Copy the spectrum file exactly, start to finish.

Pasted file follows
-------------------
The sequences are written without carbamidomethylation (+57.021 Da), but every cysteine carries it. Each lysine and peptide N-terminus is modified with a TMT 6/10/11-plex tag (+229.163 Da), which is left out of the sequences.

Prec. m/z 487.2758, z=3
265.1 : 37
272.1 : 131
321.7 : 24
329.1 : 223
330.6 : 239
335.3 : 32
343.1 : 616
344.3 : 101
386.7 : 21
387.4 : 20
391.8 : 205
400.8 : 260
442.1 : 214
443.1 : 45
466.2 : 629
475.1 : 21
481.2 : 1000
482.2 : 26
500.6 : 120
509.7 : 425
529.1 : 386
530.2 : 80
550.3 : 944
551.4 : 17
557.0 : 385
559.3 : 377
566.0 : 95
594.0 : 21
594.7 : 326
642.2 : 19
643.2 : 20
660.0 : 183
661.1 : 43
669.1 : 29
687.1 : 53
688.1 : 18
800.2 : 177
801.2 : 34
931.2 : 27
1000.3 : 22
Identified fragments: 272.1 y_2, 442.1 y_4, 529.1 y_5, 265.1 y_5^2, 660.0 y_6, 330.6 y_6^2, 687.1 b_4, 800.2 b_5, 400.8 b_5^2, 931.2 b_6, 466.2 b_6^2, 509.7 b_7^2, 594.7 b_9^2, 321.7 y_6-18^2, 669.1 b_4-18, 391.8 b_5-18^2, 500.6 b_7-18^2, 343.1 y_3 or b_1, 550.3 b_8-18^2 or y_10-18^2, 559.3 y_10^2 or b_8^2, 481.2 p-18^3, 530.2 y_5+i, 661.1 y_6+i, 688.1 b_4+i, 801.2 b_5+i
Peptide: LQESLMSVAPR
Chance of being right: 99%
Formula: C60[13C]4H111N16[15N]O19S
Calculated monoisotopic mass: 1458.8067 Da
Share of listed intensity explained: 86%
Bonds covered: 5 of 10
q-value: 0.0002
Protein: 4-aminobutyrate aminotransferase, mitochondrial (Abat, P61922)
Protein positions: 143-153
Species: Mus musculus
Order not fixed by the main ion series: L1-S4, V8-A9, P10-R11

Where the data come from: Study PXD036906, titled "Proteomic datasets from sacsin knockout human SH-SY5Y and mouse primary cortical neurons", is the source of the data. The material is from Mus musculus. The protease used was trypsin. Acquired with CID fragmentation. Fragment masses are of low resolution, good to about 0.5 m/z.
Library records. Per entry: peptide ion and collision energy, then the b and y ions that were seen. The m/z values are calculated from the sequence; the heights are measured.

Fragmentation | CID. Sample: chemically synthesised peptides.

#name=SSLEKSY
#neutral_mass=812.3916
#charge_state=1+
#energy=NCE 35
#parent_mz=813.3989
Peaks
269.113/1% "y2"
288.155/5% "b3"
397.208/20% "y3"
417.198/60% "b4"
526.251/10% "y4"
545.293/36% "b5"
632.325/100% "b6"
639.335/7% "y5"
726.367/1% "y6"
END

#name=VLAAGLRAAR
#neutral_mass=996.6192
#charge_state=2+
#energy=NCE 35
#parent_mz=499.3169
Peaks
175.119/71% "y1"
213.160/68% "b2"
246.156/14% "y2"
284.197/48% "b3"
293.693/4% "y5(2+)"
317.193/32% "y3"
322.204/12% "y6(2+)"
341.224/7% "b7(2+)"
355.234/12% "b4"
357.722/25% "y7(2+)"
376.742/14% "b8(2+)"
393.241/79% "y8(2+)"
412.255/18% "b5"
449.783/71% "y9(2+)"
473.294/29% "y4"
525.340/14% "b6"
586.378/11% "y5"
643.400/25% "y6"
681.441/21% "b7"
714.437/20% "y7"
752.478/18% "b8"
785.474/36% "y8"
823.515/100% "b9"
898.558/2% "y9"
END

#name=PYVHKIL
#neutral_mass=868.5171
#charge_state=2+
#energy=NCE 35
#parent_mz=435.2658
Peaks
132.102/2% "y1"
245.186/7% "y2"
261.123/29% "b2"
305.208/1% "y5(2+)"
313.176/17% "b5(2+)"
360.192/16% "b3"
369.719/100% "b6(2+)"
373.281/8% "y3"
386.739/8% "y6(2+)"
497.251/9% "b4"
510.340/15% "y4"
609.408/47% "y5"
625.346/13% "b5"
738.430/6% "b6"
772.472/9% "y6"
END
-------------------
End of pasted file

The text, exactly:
The sequences are written without carbamidomethylation (+57.021 Da), but every cysteine carries it. Each lysine and peptide N-terminus is modified with a TMT 6/10/11-plex tag (+229.163 Da), which is left out of the sequences.

Prec. m/z 487.2758, z=3
265.1 : 37
272.1 : 131
321.7 : 24
329.1 : 223
330.6 : 239
335.3 : 32
343.1 : 616
344.3 : 101
386.7 : 21
387.4 : 20
391.8 : 205
400.8 : 260
442.1 : 214
443.1 : 45
466.2 : 629
475.1 : 21
481.2 : 1000
482.2 : 26
500.6 : 120
509.7 : 425
529.1 : 386
530.2 : 80
550.3 : 944
551.4 : 17
557.0 : 385
559.3 : 377
566.0 : 95
594.0 : 21
594.7 : 326
642.2 : 19
643.2 : 20
660.0 : 183
661.1 : 43
669.1 : 29
687.1 : 53
688.1 : 18
800.2 : 177
801.2 : 34
931.2 : 27
1000.3 : 22
Identified fragments: 272.1 y_2, 442.1 y_4, 529.1 y_5, 265.1 y_5^2, 660.0 y_6, 330.6 y_6^2, 687.1 b_4, 800.2 b_5, 400.8 b_5^2, 931.2 b_6, 466.2 b_6^2, 509.7 b_7^2, 594.7 b_9^2, 321.7 y_6-18^2, 669.1 b_4-18, 391.8 b_5-18^2, 500.6 b_7-18^2, 343.1 y_3 or b_1, 550.3 b_8-18^2 or y_10-18^2, 559.3 y_10^2 or b_8^2, 481.2 p-18^3, 530.2 y_5+i, 661.1 y_6+i, 688.1 b_4+i, 801.2 b_5+i
Peptide: LQESLMSVAPR
Chance of being right: 99%
Formula: C60[13C]4H111N16[15N]O19S
Calculated monoisotopic mass: 1458.8067 Da
Share of listed intensity explained: 86%
Bonds covered: 5 of 10
q-value: 0.0002
Protein: 4-aminobutyrate aminotransferase, mitochondrial (Abat, P61922)
Protein positions: 143-153
Species: Mus musculus
Order not fixed by the main ion series: L1-S4, V8-A9, P10-R11

Where the data come from: Study PXD036906, titled "Proteomic datasets from sacsin knockout human SH-SY5Y and mouse primary cortical neurons", is the source of the data. The material is from Mus musculus. The protease used was trypsin. Acquired with CID fragmentation. Fragment masses are of low resolution, good to about 0.5 m/z.
Library records. Per entry: peptide ion and collision energy, then the b and y ions that were seen. The m/z values are calculated from the sequence; the heights are measured.

Fragmentation | CID. Sample: chemically synthesised peptides.

#name=SSLEKSY
#neutral_mass=812.3916
#charge_state=1+
#energy=NCE 35
#parent_mz=813.3989
Peaks
269.113/1% "y2"
288.155/5% "b3"
397.208/20% "y3"
417.198/60% "b4"
526.251/10% "y4"
545.293/36% "b5"
632.325/100% "b6"
639.335/7% "y5"
726.367/1% "y6"
END

#name=VLAAGLRAAR
#neutral_mass=996.6192
#charge_state=2+
#energy=NCE 35
#parent_mz=499.3169
Peaks
175.119/71% "y1"
213.160/68% "b2"
246.156/14% "y2"
284.197/48% "b3"
293.693/4% "y5(2+)"
317.193/32% "y3"
322.204/12% "y6(2+)"
341.224/7% "b7(2+)"
355.234/12% "b4"
357.722/25% "y7(2+)"
376.742/14% "b8(2+)"
393.241/79% "y8(2+)"
412.255/18% "b5"
449.783/71% "y9(2+)"
473.294/29% "y4"
525.340/14% "b6"
586.378/11% "y5"
643.400/25% "y6"
681.441/21% "b7"
714.437/20% "y7"
752.478/18% "b8"
785.474/36% "y8"
823.515/100% "b9"
898.558/2% "y9"
END

#name=PYVHKIL
#neutral_mass=868.5171
#charge_state=2+
#energy=NCE 35
#parent_mz=435.2658
Peaks
132.102/2% "y1"
245.186/7% "y2"
261.123/29% "b2"
305.208/1% "y5(2+)"
313.176/17% "b5(2+)"
360.192/16% "b3"
369.719/100% "b6(2+)"
373.281/8% "y3"
386.739/8% "y6(2+)"
497.251/9% "b4"
510.340/15% "y4"
609.408/47% "y5"
625.346/13% "b5"
738.430/6% "b6"
772.472/9% "y6"
END